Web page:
- Helge J. Pedersen
- Nordea Group Chief Economist
The war in Ukraine and comprehensive Covid-related lockdowns in China have drastically weakened the global economic outlook for this year – through higher energy and commodity prices as well as potential long delivery times for materials and many consumer and investment goods. Also, consumer and business confidence has been hit by the general uncertainty and high inflation. This could result in lower spending and investment activity. And when global economic growth falls, foreign trade will also be hit. So this is one long negative chain reaction.
Against this background, we have significantly revised down our estimate for the global economy this year from 4.1% in January to now 3.3%. We expect global growth to slow even further to 3.2% in 2023. Due to the proximity to the war zone, growth in Europe will especially be affected, while the US economy is much more shielded. Meanwhile, in China the development of the pandemic is crucial for growth there. Geopolitics, high inflation and new resistant Covid-19 variants pose the biggest risks to the growth outlook.
Inflation started to rise already towards the end of last year and has now reached the highest level in the Western world since the beginning of the 1980s. Consequently, central banks have started to announce sharp monetary policy tightening to counteract developments before they spiral out of control and become self-reinforcing.
The record-high inflation will inevitably slow economic activity, and this may be reinforced by the announced tightening of monetary policy. If, contrary to expectations, inflation takes hold at the current high levels, the global economy risks facing a longer period of stagflation, that is, economic stagnation and high inflation, just as in the 1970s.
However, there are large differences between then and now. For example, demographics. In the 1970s, the baby boomers were entering the labour market, and when the crisis hit, unemployment skyrocketed and stayed at a high level due to the simultaneous increase in the labour supply. Today, the baby boomers are retiring, and the Western world is struggling with labour shortages. An economic recession will thus not necessarily result in a deep labour market crisis as in the 1970s.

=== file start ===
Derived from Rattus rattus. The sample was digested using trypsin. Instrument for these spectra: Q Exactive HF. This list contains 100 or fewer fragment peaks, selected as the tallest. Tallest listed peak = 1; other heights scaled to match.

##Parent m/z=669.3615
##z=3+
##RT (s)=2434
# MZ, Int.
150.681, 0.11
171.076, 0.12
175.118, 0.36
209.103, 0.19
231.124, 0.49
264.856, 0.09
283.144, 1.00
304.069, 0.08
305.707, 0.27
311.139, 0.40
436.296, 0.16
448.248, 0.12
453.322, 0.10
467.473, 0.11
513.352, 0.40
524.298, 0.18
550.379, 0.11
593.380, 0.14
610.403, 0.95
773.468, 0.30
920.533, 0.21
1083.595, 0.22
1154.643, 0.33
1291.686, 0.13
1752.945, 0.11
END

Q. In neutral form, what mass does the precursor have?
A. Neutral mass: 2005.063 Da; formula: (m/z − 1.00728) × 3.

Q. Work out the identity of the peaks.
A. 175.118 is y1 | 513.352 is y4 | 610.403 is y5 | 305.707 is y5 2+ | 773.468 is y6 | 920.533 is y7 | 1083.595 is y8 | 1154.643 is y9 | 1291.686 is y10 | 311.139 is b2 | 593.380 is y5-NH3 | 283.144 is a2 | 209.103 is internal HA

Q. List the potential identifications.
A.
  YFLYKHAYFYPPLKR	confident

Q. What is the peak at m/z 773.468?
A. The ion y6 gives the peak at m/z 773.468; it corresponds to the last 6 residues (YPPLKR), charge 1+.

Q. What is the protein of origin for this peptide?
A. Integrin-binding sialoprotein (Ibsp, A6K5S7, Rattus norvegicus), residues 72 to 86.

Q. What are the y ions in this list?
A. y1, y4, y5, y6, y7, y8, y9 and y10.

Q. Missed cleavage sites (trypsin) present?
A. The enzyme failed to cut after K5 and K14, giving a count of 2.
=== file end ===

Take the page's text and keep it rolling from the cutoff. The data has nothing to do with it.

The era with negative interest rates is coming to an end.
Strong forces are pulling in the direction of increasing public-sector demand over the coming years. The war in Ukraine has also put security policy at the top of the agenda in the European countries, which means a sharp increase in defence spending. Also, the green transition will be accelerated due to REPowerEU – the EU's landmark decision to become independent of Russian energy. Consequently, it is very likely that public-sector demand will increase at the expense of private-sector demand as a direct consequence of the conflict in Ukraine.
Globalisation may be challenged by this decade’s big events – the pandemic and the war in Ukraine. Many companies will do what they can to protect themselves against the risk of new breakdowns of global value chains, for example, by producing and trading more locally with politically allied countries, but still without giving up large and growing markets such as Asia, Latin America and Africa. The concept of glocalisation, a combination of the words globalisation and localisation, could therefore become a new buzzword in the boardroom.
The Nordic countries also feel the effects of the war in Ukraine. However, before the war, activity was high in all the countries, and the risk of overheating was the common Nordic economic narrative. Also, the direct effects via trading and energy dependency on Russia are limited. This applies especially to the Nordic countries. For historical reasons, Finland has a closer connection to the Russian economy than Denmark, Sweden and Norway, albeit to a much smaller extent now than at the beginning of the 1990s when the USSR collapsed. And in Norway the drastic increases in oil and gas prices actually generate huge revenues and high economic activity.
But inflation is also at its highest level in many years in the Nordic countries. Consequently, the central banks in Norway and Sweden have already started to tighten monetary policy, while they will wait a couple of months in Finland and Denmark for the ECB to follow suit. The era with negative interest rates is thus coming to an end.
This editorial first appeared in the Nordea Economic Outlook: Under Pressure, published on 11 May 2022. Read more from the latest Nordea Economic Outlook.